stantinople thus became infected early in 1347. During the summer Greece, Sardinia, Corsica and parts of the Italian coast developed the disease. In the fall it reached Marseilles. The following year it spread inland into Italy, France, Spain, and even into England. In another year or two it spread over Germany, Russia, and crossed to the Scandinavian peninsula. Within four years it had completed the circuit of Europe, spreading untold death and misery. No greater catastrophe has been recorded in the history of the world.
The rapidity with which the disease spread among the fugitives from Gaffa, and in the cities visited by their ships, is despairingly narrated by De Mussis, who, returning in one of the ships to Genoa, says: "After landing we entered our homes. Inasmuch as a grave disease had befallen us, and of the thousands that journeyed with us scarcely ten remained, the relatives, friends and neighbors hastened to greet us. Woe to us who brought with us the darts of death, who scattered the deadly poison through the breath of our words." According to this writer 40,000 died in Genoa, leaving scarcely a seventh of the original population. Venice was said to have lost 100,000, Naples 60,000, Sienna 70,000, Florence 100,000. All told, Italy lost half of its population.
Of the contemporaneous writers none has printed the horrors of the plague more vividly than does Boccaccio in his introduction to the 'Decameron.'
"What magnificent dwellings, what notable palaces were then depopulated to the last person! What families extinct! What riches and vast possessions left, and no known heir to inherit! What numbers of both sexes in the prime and vigor of youth, whom in the morning either Galen, Hippocrates, or Æsculapius himself but would have declared in perfect health, after dining with their friends here have supped with their departed friends in the other world!"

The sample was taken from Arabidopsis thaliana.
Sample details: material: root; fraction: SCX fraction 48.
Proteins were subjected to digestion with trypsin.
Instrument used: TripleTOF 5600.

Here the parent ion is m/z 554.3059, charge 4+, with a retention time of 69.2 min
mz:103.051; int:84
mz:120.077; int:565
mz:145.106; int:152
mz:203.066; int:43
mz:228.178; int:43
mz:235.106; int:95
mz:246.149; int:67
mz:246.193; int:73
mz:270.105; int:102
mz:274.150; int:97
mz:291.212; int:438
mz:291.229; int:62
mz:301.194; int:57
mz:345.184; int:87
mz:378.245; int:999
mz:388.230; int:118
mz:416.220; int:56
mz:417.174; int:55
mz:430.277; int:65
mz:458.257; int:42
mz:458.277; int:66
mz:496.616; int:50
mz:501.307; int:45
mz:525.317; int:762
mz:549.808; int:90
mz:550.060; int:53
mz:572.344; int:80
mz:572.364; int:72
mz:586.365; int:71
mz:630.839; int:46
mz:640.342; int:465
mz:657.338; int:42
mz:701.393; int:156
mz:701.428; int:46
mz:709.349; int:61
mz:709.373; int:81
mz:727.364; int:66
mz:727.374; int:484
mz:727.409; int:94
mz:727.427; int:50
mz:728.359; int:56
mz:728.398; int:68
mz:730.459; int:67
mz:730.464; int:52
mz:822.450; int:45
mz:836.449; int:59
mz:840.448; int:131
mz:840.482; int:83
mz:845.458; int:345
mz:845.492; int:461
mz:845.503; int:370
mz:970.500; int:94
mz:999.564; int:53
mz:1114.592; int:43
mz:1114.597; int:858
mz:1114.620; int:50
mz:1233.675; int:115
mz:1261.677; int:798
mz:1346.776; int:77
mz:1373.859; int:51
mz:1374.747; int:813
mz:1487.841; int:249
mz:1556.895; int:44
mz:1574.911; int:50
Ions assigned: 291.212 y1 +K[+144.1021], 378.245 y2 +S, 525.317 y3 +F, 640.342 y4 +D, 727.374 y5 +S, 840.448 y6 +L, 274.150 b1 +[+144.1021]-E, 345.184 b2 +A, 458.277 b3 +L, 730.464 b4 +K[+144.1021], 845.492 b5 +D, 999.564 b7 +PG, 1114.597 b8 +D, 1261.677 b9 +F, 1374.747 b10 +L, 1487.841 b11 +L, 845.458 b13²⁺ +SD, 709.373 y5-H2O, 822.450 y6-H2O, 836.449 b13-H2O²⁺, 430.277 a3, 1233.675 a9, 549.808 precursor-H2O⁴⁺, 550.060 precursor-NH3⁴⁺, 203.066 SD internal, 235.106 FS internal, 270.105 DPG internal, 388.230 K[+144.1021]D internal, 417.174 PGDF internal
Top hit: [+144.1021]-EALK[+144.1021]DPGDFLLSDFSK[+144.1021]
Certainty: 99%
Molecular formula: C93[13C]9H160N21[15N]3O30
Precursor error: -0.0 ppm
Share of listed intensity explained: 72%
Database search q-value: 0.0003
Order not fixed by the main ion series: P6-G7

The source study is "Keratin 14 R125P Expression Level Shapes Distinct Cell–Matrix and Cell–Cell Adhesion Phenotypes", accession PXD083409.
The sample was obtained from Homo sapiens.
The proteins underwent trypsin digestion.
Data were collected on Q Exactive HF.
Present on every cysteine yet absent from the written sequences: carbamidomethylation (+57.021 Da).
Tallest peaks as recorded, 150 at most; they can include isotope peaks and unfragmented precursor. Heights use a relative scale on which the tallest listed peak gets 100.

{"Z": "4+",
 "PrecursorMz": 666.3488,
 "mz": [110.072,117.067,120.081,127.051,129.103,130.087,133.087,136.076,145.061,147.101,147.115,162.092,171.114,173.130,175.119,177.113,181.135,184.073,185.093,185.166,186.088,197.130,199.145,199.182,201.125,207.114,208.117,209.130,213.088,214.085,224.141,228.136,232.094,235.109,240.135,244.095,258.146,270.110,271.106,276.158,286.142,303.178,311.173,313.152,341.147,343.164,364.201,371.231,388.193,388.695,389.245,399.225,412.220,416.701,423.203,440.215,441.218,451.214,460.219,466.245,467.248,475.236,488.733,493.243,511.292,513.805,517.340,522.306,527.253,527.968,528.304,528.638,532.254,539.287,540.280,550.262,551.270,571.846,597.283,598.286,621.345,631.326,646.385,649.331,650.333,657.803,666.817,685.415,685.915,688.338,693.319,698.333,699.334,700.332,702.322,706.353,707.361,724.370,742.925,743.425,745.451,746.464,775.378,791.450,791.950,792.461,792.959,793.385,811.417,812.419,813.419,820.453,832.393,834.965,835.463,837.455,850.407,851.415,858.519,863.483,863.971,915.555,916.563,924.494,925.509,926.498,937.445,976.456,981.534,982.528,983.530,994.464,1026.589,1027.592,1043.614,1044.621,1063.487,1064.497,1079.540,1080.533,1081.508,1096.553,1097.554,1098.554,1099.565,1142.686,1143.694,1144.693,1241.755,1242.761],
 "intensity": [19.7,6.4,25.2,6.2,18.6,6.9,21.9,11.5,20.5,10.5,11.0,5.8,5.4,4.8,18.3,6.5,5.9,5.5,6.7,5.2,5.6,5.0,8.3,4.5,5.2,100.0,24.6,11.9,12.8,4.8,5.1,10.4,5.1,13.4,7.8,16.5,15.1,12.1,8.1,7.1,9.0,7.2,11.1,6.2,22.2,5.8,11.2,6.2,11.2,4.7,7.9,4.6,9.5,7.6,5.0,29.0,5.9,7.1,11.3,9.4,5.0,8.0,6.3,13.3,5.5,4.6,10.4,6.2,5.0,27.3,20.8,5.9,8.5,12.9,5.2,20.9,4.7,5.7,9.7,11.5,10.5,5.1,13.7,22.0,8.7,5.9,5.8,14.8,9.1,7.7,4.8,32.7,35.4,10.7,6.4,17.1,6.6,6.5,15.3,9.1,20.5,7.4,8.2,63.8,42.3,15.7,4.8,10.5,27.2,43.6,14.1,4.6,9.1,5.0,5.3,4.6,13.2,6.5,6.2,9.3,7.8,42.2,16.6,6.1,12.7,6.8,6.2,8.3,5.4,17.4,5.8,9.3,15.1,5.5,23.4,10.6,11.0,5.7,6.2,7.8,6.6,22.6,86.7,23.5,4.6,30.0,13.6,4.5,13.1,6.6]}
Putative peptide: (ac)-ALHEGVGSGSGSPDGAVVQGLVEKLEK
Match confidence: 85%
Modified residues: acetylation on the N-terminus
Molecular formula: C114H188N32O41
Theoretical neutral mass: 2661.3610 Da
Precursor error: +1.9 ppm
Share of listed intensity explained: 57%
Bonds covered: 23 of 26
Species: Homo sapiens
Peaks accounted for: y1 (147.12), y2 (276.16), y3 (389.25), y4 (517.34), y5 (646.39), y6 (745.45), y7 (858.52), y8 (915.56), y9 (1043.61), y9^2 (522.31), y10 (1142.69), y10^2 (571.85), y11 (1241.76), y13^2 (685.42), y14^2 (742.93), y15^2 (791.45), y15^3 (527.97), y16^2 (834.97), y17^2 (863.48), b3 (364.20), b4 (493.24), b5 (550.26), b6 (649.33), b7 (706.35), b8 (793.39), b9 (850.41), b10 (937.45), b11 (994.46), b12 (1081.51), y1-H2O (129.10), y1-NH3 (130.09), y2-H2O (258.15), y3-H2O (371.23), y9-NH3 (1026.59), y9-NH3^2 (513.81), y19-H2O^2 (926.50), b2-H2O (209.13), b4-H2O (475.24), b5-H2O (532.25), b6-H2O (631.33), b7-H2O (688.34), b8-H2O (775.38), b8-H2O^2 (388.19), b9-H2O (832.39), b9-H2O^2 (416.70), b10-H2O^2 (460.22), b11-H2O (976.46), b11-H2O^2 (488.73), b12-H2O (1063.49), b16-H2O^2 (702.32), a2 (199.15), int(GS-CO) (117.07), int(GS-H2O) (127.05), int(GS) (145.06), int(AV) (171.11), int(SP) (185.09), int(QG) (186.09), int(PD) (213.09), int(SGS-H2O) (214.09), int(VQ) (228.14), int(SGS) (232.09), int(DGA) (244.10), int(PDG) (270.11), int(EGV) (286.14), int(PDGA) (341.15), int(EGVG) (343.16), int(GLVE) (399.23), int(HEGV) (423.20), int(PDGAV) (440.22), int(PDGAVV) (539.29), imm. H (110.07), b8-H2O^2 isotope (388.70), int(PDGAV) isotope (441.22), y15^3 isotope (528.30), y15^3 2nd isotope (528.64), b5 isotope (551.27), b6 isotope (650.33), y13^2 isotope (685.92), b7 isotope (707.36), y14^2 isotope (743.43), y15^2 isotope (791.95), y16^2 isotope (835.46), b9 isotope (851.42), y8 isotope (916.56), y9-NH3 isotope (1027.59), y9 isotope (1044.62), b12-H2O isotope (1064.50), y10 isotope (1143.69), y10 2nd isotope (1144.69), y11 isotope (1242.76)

From Marseilles the plague spread through Provence with disastrous results. In some monasteries not even a single survivor was left. In one of these Petrarch's brother buried thirty-four of his companions. At Avignon, the seat of the Pope, 1,800 deaths occurred in three days. In Paris more than fifty thousand died of the plague.
In England the black death appeared in August, 1348, and continued till the autumn of 1349, when it disappeared. London, which at that time probably had a population of 45,000, had a mortality of about 20,000. No exact statement can be made of the relative mortality in England, although many undoubtedly extravagant guesses are recorded by contemporaneous writers.
It is estimated that the population of Europe previous to the outbreak of the black death was about one hundred and five millions. One quarter of the population, or about twenty-five millions, are said to